Out West
 
The sign had only just been erected, and the smoke was a signal nobody could make sense of even in the film version. But the horses knew where they were going and around sunup we found ourselves lying in a bed of cactus. Elk Head said he'd seen it all before and that we should hold out for a better offer. I should tell you something about Elk Head. He'd once been a warrior but was now reduced to hawking encyclopaedias door-to-door. His face, scarred by many near-death adventures, was enough to scare his own dogs. Business was slow. His memoir of those former times, a kind of Socratic dialogue with a stallion who remains nameless, enjoyed a brief notoriety for a while. He put it all down in an old cashbook with illustrations in the margins. The stallion is bright blue. But the dialogue was all one way, as far as the sheriff was concerned, 'a pile of horse shit'. The sheriff likes things quiet. He's aiming to re-invent himself as an actor, and has had an eye on the mountains ever since the mail came through. Cripple Creek is no place for women. 'Put your pants back on boys, we don't want no horse play around here,' he says, to no one in particular.
 
 


Lives of the Great Explorers
 
Those blue foxes have stolen the bedding again. They're incorrigible.
No matter how many we kill and stack up they keep coming back.
It must be the novelty, or perhaps they've yet to learn fear.
                           At least we have pyjamas, and of course
fox pelts, and sleeping under the stars is a kind of prophylactic.
We might even dream.
 
                           But where are we exactly? That easy chair
washed up on the beach looks like a Mies van der Rohe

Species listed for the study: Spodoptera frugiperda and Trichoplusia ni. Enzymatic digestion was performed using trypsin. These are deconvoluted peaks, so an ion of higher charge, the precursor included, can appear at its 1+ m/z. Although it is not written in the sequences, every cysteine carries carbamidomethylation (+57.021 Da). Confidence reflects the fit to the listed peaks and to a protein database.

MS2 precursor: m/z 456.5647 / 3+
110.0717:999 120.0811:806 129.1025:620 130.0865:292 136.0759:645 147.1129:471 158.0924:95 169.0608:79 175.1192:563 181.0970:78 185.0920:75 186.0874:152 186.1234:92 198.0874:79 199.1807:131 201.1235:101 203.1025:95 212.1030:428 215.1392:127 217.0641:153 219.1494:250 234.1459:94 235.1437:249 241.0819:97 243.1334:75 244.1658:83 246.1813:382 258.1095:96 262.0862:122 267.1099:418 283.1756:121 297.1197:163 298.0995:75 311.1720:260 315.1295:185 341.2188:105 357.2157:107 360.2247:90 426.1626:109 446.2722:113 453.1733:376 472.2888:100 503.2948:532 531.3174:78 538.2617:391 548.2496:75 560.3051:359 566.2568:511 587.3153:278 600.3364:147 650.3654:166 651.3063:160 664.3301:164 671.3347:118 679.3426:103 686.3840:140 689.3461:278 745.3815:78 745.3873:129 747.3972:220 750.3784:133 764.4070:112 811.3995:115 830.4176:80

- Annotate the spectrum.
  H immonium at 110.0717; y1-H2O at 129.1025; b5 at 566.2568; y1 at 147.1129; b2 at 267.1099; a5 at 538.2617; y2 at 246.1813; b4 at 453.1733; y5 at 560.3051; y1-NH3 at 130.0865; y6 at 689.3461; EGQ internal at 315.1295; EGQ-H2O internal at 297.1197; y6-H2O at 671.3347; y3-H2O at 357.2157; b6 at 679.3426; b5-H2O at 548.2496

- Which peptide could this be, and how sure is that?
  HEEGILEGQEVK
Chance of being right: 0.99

the arm rests gone, though the plastic sandals were mass produced
so we're none the wiser.
                           We have the consolation of delicate mosses,
there's salad, and the first half of Genet's Querelle de Brest
we take turns reading. Evening classes start next week. The natives,
if there are any, keep their distance.
 



Slow boat to China
 
Who'd want to give it up having got this far?
There's going to be a fresh push next week
and we all have to get behind the wheel
one way or another, that's the theory at least,
eyes peeled in case of a no show,
a race to the bottom, and back up again.
 
As for me, I'm still trying out the last version
the accessories still in the box. The small print
was all over the place, last time I looked,
like an anthill in a sandstorm. Ask the receptionist
or that fellow by the water cooler checking his tie.
We'll have to start again from the end
of the previous page if that's how
the numbers pan out. It won't be the first time.
 
But how far have we come? Didn't we
start out from here yesterday? And the road ahead
is a story we read months ago.  
I'd slip off early if we weren't moving, circling
like a reminder of something
lost in the middle of nowhere in particular.
 
It's too late now to admit we hid the instructions.
Sew it up at the back. No one will notice
provided we stand here long enough.
 


 
Over the hills and far away
 
Life had become a bed of thistles, for most of us
sooner or later, a park bench cordoned off
with a large sign announcing: 'danger',
our frailties broadcast to every passing ship
in the bay. That's how it goes. It's natural
and comes around like autumn leaves,
predictable as an old song, then someone
sweeps them up and makes mulch out of them.
 
Nothing is wasted, as our grandmothers
liked to affirm, the samplers their
grandmothers
gave them still hanging above the bed,
the simple texts a daily source of succour:
'Happy the man that trusteth not to the morrow.'
Sooner or later we'll get there and it might
even be spring again, in one form
or another, though it's more than we dare
hope for, a path heading up through the pines.


     Simon Collings 2015